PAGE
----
• Cohn, Carolyn, and Carolyn Cohn. ‘Social Media Ethics And Etiquette’. CompuKol Communications. N.p., 2010. Web. 8 Nov. 2015.
  •,. ‘Rape Culture | As Free As A Bird’. N.p., 2015. Web. 8 Nov. 2015.
  •,. ‘Ethikos: A Business Ethics Publication’. N.p., 2015. Web. 8 Nov. 2015.
  • theGrio, (2013). #HasJustineLandedYet: PR woman’s racist tweet sets off firestorm. [online]
  • SearchSecurity,. ‘Best Practices For Employer Monitoring Of Social Media’. N.p., 2015. Web. 8 Nov. 2015.
  • Ariane de Vogue, CNN Supreme Court Reporter. ‘SCOTUS Rules In Favor Of Man Convicted Of Posting Threatening Messages On Facebook – Cnnpolitics.Com’. CNN. N.p., 2015. Web. 8 Nov. 2015.
  • Guerin, Lisa. ‘Can Potential Employers Check Your Facebook Page? | Nolo.Com’. N.p., 2015. Web. 8 Nov. 2015.
  •,. ‘The Invasion Of Social Media – Employees Privacy & Employers Rights – M+K Lawyers’. N.p., 2012. Web. 8 Nov. 2015.
  • Kumar, S. ‘Why Monitoring Employees’ Social Media Is A Bad Idea’. N.p., 2015. Web. 8 Nov. 2015.
  • Landau, Philip. ‘Job Applications: Social Media Profiles Under Scrutiny’. the Guardian. N.p., 2013. Web. 8 Nov. 2015.
  • Jacobson, Roni. ‘Facebook Snooping On Job Candidates May Backfire For Employers’. N.p., 2015. Web. 8 Nov. 2015.
  •,. ‘Social Networking And Recruitment | Acas Advice And Guidance | Acas’. N.p., 2015. Web. 8 Nov. 2015.
  • Digital Marketing, Social Media, & SEO – Lancaster, PA — Inkling Media,. ’11 Reasons Why People Love And Use Social Media’. N.p., 2014. Web. 9 Nov. 2015.
  •,. ‘The First Amendment Of Social Media: Freedom Of Tweet – Brian Solis’. N.p., 2015. Web. 9 Nov. 2015.
  •,. ‘Employers, Get Outta My Facebook – Businessweek’. N.p., 2015. Web. 9 Nov. 2015.

4 thoughts on “Are you aware of the dark side of social media?

  1. Hi Sheryl,

    I agree to your point stating – it is unethical for companies to assess candidates’ information based on their digital footprints due to intrusion of privacy – to a certain extent.

    In the current digital era we live in, our digital footprints on all social platforms are interlinked on the web, and privacy is definitely and inevitably compromised. Our online activities are naturally traced for all sorts of intention – not forgetting for social recruitment purposes.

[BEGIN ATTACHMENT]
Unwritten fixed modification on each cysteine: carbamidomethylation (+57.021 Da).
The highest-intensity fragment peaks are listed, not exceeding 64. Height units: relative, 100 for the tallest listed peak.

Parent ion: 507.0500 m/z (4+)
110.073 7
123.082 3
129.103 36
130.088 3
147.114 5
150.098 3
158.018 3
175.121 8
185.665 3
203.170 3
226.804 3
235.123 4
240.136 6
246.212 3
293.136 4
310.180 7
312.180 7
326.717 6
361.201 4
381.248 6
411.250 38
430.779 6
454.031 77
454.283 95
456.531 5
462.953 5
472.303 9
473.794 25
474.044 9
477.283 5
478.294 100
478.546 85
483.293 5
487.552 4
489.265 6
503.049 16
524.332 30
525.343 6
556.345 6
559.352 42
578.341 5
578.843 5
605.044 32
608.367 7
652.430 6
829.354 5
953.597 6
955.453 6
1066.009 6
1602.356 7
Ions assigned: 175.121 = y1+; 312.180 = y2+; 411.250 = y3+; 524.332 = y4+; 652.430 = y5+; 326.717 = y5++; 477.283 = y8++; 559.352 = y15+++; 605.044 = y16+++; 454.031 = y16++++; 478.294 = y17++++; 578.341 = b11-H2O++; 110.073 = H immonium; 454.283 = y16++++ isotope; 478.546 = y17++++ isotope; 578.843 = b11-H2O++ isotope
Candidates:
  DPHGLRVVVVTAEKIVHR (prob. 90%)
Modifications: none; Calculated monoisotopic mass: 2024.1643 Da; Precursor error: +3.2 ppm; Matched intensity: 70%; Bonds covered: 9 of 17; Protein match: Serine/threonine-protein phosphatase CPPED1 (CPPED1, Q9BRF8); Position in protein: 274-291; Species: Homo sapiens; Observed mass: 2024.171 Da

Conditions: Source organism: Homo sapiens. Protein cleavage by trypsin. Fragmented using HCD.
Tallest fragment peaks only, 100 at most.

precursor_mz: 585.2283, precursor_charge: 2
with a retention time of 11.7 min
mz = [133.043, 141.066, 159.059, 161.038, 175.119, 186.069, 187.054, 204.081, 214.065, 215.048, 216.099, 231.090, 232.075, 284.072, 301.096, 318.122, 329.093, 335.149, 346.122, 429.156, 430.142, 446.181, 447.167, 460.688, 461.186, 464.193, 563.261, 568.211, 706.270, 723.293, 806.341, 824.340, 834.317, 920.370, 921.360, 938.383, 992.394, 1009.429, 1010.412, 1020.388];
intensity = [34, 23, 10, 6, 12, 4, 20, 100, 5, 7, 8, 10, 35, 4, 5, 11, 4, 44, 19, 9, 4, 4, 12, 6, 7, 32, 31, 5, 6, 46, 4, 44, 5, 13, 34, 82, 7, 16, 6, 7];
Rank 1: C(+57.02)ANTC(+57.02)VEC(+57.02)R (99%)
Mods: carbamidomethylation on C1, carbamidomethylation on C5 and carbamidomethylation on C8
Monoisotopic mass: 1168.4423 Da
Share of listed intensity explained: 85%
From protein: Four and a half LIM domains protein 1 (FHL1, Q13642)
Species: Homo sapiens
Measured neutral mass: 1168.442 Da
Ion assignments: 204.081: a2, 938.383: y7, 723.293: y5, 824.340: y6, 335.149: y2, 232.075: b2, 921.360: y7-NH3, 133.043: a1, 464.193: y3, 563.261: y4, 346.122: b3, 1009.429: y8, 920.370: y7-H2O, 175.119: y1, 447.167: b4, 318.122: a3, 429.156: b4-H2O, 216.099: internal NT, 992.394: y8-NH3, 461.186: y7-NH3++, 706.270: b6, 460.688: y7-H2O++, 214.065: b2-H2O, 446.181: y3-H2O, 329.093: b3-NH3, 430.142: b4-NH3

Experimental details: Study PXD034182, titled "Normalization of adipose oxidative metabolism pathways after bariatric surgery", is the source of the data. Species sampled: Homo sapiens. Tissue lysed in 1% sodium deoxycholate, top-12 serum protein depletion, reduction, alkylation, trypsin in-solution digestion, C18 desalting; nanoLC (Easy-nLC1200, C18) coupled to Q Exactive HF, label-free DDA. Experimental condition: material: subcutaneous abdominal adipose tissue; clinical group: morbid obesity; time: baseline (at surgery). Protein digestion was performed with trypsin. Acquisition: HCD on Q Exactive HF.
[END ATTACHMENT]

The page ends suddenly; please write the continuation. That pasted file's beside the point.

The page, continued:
Citing takeaways from the previous topic, the ease of forging multiple online identities might induce individuals to portray an ideal and promising online identity on job-seeking platform, LinkedIn. What you do online depicts your character – therefore, as a matter of ethicality, I personally feel that it is fine for companies to assess one’s fit with the job by prying into their online activities on different social media platforms. This is performed so as to get a comprehensive view of an individual, and not judge them solely based on one platform. Do you agree? Let me know!

    However so, the point you made about extracting information about an individual ethically with reference to the pre-employment guide is absolutely valid, and must be taken into consideration by employers so as to avoid violating any laws.

    All in all, one must act responsibly and be watchful of things they post online on ALL online identities and ALL platforms used – as there are no closed doors on the internet.


  2. Your post definitely had a lot of very valid points that made me question an employer’s perspective. Yes sure our social media is public and all, but it IS still PRIVACY. Because what we do outside of work and at work are 2 separate things. And for us to create a separate identity for this, to lie and pretend to be someone whom are not, that is unfair.

    Also, on the topic of ethics, employers should come out with a model or some form of agreement with their employees to let the future employees know that they are being stalked online. Perhaps, some job scopes might not require this. An architect for instance, what he gossips about his friends would not affect his designs right?

    I am glad that the social media monitoring policy or pre-employment guide is there to govern this.
    It needs to be enforced though!

    Thank you for the good read!! LET US FIGHT HAHAH 😀